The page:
Utility performance and regulatory compliance are increasingly visible in the utility industry. “Doing more with less” is a common refrain. Regulatory bodies and public service commissions frequently order management reviews, and utilities themselves often internally review their operations for efficiencies.
The depth and complexity of an evaluation or performance audit will depend on what assessment modules are implemented and how effective and mature those modules are. If your utility practices continuous improvement, assessment may be common and an evaluation model may already be established. If your utility is new to routine evaluations, a more rigorous review may be necessary. In any case, regular performance audits can be conducted to improve utility operations and increase efficiency.
Industry standards and gap analysis tools
The general technical approach to utility industry performance audits is based on the Management Audit Manual which is prepared by the National Association of Regulatory Utility Commissioners (NARUC) and covers all major utility cycles, including operations, financial, governance, and regulatory processes. This publication is widely accepted by state commissions who oversee utility operations. It’s an excellent resource to use when preparing the work plan for a management audit. It contains step-by-step guidance on everything from procedures to interview questions along with several other elements to help streamline the audit process and make it more systematic. Additionally, it provides ample information on common performance gaps in the industry which may be helpful as you work to identify weaknesses in your own utility.
Basic project design, information sources, and key deliverables
The following guidelines will help you develop a work plan for your utility’s next performance audit, identify information sources necessary to streamline the process, and establish deliverables that should result from the audit:
Basic project design
- Determine the current state of utility operations.
- Interview key process owners
- Perform walk-throughs of key controls to fully understand processes and evaluate their current states
- Summarize and record your findings
- Analyze findings from your assessment in order make recommendations for improvement
- Develop mitigation programs to address gaps in performance
Information sources to secure and leverage
- SOX documentation
- Written policies and procedures
- Intercompany service level agreements (with affiliated companies, internal service companies, etc.)
- Business process maps
- Network diagrams
- Documentation that describes the segregation of duties and defines roles among employees
- Governance charters
- Strategic plans
- Physical security control documentation
- Any other documentation that can assist in understanding current operations, roles, and responsibilities
Key deliverables to expect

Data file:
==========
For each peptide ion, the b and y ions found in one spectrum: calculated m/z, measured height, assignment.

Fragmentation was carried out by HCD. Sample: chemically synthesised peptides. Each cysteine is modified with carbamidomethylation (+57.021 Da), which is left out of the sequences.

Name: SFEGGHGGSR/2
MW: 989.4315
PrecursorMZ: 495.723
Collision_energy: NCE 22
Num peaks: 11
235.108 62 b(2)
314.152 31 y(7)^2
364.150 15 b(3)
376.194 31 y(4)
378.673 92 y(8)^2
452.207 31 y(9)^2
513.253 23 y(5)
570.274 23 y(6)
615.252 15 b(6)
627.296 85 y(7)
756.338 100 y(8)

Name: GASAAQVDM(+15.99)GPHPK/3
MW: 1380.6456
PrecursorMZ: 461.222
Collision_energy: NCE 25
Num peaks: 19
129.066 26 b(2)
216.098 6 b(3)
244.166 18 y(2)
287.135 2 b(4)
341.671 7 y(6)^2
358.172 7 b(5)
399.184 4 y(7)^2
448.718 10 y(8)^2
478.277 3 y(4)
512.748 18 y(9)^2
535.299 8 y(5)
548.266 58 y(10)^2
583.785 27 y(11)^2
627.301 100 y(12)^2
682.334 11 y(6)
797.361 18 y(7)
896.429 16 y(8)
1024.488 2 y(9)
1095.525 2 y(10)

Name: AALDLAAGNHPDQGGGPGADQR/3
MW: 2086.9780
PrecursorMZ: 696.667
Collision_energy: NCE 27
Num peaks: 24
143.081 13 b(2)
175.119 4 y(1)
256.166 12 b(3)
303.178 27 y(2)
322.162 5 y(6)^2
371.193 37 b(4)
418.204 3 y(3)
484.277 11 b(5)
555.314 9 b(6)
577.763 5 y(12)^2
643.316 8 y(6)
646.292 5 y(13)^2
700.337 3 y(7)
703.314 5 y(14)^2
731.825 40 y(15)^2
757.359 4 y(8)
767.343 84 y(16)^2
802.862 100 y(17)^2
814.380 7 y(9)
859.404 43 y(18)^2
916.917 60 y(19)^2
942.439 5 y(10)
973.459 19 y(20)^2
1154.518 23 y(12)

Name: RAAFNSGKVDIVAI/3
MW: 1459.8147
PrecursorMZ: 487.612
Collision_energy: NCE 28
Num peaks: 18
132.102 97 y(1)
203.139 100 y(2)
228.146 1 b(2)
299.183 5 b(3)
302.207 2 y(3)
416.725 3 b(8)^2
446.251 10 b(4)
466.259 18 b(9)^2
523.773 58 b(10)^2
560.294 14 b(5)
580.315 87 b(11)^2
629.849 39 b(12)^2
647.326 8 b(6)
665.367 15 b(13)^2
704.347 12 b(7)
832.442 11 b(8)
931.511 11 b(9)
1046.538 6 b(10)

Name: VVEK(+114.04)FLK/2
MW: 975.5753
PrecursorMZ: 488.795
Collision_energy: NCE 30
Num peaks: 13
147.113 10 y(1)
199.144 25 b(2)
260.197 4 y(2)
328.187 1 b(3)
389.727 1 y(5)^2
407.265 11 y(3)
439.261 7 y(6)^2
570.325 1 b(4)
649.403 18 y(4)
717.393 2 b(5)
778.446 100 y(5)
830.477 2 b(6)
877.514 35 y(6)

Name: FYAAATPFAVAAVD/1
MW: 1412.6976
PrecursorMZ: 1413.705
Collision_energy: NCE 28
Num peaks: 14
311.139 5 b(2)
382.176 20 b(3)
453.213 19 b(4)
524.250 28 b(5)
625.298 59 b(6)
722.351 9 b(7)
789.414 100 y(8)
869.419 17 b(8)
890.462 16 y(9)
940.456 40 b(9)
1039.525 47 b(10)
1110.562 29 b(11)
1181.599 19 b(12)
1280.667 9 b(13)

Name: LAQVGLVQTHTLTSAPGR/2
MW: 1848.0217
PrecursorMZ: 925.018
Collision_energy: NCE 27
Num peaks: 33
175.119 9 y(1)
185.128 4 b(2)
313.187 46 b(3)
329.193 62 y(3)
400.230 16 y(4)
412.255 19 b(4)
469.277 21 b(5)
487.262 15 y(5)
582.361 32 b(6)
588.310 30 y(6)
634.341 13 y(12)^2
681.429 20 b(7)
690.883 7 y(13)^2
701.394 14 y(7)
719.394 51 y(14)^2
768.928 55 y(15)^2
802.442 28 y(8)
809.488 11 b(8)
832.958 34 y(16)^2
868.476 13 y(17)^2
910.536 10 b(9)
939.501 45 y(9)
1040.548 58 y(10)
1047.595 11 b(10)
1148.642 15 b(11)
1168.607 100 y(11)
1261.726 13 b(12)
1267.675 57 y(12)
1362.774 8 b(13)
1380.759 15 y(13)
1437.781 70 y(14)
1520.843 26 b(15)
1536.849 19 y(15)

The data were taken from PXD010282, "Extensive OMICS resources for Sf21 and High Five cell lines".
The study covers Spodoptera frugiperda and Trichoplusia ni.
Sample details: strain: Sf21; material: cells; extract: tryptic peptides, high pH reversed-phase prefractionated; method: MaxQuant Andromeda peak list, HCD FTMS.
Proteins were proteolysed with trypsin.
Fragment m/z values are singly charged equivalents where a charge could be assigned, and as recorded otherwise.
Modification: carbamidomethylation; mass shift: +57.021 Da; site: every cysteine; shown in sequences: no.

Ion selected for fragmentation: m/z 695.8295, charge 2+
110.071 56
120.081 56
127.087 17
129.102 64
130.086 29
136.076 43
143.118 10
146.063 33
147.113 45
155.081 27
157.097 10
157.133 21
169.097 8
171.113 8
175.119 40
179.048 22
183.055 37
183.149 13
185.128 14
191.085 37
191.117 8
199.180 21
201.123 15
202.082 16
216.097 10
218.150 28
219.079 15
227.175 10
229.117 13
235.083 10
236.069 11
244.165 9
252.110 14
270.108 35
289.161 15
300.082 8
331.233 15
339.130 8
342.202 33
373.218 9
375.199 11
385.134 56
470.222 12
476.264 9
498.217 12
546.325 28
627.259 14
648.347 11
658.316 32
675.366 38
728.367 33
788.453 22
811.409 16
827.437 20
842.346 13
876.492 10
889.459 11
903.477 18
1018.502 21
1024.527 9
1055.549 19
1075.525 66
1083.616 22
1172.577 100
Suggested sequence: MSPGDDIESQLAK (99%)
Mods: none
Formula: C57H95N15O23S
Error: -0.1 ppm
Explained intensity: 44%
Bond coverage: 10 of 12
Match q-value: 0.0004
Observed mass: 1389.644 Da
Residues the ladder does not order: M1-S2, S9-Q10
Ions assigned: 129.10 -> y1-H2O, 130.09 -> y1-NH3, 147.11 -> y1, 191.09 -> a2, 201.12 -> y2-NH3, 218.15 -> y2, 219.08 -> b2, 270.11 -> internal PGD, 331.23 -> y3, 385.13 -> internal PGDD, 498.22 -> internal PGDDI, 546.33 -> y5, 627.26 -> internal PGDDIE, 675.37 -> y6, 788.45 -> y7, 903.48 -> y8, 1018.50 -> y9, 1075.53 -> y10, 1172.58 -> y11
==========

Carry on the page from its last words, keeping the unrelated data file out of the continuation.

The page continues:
- Demonstration of process flows, either narrative or illustrative (i.e., flowcharts)
- Interview notes
- Network system process documentation
- Review of current policies and procedures
- Improvement recommendations in all areas under assessment
Once the performance audit is complete, you can determine strategies for re-engineering, remediation, and mitigation of areas identified as having performance gaps. You will likely need to develop estimates of the resources necessary to carry out activities that will strengthen vulnerabilities (e.g., timing, staffing, technology needs, budgetary requirements).
This assessment will be time- and resource-intensive, involving a fair number of internal and/or external parties to reach completion (especially if using outside consultants). Despite its magnitude, a performance audit is an exercise worth performing regularly and well before it is ordered by a commission or oversight body.
If your utility has an internal audit group, portions of this project should be part of each year’s audit plan. The type of analysis executed during a performance audit can only help operations and will contribute to achieving utility strategic goals. Some specific positive outcomes include:
- Determination of the effectiveness of current operations and evaluation of key business processes against industry best practices
- Ensuring compliance with regulatory oversight decisions and orders
- Improving policies and procedures, ensuring they are effective and contribute to strategic goals
- Evaluation of internal controls, and determination of material weaknesses and significant deficiencies
- Collection and cataloguing of utility-specific information used in determining resource allocations to remedy performance gaps and in considering system changes for more efficient workflows
For more information on this topic, or to learn how Baker Tilly energy and utility specialists can help, contact our team.